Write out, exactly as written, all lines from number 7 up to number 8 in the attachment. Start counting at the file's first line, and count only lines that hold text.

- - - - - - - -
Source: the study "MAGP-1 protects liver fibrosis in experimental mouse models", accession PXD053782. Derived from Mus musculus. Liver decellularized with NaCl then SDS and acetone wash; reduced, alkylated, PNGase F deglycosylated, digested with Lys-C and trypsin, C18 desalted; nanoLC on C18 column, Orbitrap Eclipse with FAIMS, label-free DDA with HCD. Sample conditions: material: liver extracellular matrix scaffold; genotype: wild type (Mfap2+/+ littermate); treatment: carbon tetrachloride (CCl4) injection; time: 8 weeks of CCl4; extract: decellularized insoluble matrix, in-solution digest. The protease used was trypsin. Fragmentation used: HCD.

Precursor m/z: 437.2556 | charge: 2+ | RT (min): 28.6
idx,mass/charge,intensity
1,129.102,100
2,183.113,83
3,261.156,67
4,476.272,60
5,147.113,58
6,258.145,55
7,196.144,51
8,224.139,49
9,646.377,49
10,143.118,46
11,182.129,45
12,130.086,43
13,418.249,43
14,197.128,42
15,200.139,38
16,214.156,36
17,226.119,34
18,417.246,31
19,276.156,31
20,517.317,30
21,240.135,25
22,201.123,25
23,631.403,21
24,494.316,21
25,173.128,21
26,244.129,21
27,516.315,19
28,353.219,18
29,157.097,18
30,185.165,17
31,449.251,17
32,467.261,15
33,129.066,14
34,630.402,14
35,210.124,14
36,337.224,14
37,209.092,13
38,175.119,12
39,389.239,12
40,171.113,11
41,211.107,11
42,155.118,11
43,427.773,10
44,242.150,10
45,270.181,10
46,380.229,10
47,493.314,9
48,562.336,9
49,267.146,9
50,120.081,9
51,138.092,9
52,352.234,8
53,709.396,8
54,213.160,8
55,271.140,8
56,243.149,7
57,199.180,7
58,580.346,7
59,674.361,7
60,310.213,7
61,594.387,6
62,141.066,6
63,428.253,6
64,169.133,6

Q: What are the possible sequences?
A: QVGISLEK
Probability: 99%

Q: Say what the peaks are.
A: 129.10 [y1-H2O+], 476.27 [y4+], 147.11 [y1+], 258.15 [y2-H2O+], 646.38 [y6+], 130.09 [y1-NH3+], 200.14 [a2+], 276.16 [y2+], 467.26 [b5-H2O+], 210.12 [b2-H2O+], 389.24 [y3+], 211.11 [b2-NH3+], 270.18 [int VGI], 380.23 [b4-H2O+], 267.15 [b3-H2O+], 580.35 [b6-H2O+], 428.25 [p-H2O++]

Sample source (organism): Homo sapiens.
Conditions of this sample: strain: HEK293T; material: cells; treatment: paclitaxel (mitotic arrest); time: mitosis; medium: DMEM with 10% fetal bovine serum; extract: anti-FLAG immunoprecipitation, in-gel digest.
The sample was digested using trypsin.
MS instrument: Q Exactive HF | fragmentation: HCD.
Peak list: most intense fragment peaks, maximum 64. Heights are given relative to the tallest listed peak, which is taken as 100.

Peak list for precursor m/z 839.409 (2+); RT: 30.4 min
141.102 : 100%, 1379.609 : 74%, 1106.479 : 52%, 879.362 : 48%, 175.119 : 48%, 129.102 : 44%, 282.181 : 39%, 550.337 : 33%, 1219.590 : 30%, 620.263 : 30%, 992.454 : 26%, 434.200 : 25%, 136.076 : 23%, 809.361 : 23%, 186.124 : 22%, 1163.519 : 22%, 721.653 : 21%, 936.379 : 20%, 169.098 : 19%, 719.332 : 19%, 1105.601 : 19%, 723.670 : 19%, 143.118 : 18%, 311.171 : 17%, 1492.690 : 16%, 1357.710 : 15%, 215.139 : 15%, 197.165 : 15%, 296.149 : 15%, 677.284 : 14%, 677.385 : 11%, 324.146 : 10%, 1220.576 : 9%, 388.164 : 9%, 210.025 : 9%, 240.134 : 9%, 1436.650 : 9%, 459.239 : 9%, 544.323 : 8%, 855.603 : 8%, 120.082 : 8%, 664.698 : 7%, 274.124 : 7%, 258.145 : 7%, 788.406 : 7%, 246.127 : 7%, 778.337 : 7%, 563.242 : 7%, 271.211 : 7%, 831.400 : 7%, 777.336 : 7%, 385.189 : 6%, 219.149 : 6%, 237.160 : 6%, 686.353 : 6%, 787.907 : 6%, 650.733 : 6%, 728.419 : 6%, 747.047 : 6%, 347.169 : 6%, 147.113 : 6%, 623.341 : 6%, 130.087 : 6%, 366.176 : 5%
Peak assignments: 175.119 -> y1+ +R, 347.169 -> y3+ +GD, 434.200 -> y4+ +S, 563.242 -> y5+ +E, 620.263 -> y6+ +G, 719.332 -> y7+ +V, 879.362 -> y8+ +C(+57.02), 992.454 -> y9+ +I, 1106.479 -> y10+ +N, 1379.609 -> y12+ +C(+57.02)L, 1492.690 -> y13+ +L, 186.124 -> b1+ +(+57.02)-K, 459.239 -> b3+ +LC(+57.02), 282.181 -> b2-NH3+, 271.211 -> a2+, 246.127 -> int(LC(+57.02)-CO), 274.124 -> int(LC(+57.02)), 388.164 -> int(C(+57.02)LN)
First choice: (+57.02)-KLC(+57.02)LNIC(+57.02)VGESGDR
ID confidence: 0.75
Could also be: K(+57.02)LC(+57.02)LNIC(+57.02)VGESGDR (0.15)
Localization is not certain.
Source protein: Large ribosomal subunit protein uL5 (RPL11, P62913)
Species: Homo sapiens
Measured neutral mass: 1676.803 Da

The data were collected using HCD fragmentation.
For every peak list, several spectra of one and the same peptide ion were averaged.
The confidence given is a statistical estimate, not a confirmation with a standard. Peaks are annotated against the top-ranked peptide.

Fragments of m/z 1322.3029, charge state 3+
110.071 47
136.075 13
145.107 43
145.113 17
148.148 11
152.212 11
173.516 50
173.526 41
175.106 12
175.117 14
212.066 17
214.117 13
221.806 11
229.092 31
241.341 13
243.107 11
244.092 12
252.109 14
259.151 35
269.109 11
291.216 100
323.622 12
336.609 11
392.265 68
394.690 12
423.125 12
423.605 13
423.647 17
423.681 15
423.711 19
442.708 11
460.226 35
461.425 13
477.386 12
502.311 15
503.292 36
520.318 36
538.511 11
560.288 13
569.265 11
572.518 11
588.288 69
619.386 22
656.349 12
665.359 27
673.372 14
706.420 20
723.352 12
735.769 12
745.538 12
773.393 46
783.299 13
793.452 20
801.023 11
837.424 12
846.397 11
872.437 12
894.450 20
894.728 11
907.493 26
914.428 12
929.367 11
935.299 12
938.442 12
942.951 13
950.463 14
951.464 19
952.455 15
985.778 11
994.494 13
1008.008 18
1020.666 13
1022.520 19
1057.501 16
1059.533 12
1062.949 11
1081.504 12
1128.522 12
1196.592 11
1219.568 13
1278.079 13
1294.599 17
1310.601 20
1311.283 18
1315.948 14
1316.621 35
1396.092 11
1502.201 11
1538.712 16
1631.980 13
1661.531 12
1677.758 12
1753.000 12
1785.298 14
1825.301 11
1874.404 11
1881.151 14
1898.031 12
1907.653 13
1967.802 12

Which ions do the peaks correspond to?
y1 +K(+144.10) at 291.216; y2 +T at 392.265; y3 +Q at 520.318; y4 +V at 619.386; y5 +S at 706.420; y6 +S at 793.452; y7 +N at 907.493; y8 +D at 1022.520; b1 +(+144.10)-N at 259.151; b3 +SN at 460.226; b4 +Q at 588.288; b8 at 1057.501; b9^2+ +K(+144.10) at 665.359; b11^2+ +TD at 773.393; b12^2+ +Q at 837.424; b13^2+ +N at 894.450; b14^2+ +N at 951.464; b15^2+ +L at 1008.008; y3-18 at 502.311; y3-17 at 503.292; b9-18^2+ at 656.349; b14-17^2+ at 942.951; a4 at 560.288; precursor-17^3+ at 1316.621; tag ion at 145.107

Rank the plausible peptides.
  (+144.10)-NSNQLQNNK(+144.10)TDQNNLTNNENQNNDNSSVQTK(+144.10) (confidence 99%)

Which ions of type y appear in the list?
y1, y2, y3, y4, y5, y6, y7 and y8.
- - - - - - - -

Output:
4,476.272,60
5,147.113,58